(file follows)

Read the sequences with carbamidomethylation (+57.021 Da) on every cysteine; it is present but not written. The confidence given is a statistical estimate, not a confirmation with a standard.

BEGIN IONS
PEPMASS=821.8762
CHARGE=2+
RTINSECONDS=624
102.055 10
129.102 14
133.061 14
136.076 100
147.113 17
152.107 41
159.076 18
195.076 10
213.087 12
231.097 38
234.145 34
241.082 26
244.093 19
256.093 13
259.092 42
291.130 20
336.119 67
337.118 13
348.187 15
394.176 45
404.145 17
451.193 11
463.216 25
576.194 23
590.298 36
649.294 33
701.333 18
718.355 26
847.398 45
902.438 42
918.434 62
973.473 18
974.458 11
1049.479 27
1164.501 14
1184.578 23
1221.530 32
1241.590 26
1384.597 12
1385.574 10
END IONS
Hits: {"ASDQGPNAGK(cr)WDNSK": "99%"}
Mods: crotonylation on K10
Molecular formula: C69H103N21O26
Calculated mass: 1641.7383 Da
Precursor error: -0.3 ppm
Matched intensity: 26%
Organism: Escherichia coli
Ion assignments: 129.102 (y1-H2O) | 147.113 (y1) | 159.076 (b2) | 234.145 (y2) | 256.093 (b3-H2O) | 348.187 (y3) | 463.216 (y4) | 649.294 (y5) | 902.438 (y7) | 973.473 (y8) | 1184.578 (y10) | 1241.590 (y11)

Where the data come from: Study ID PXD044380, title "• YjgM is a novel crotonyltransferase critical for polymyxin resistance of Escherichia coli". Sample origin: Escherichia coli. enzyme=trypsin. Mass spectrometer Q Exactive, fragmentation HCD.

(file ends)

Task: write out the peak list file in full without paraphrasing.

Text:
Read the sequences with carbamidomethylation (+57.021 Da) on every cysteine; it is present but not written. The confidence given is a statistical estimate, not a confirmation with a standard.

BEGIN IONS
PEPMASS=821.8762
CHARGE=2+
RTINSECONDS=624
102.055 10
129.102 14
133.061 14
136.076 100
147.113 17
152.107 41
159.076 18
195.076 10
213.087 12
231.097 38
234.145 34
241.082 26
244.093 19
256.093 13
259.092 42
291.130 20
336.119 67
337.118 13
348.187 15
394.176 45
404.145 17
451.193 11
463.216 25
576.194 23
590.298 36
649.294 33
701.333 18
718.355 26
847.398 45
902.438 42
918.434 62
973.473 18
974.458 11
1049.479 27
1164.501 14
1184.578 23
1221.530 32
1241.590 26
1384.597 12
1385.574 10
END IONS
Hits: {"ASDQGPNAGK(cr)WDNSK": "99%"}
Mods: crotonylation on K10
Molecular formula: C69H103N21O26
Calculated mass: 1641.7383 Da
Precursor error: -0.3 ppm
Matched intensity: 26%
Organism: Escherichia coli
Ion assignments: 129.102 (y1-H2O) | 147.113 (y1) | 159.076 (b2) | 234.145 (y2) | 256.093 (b3-H2O) | 348.187 (y3) | 463.216 (y4) | 649.294 (y5) | 902.438 (y7) | 973.473 (y8) | 1184.578 (y10) | 1241.590 (y11)

Where the data come from: Study ID PXD044380, title "• YjgM is a novel crotonyltransferase critical for polymyxin resistance of Escherichia coli". Sample origin: Escherichia coli. enzyme=trypsin. Mass spectrometer Q Exactive, fragmentation HCD.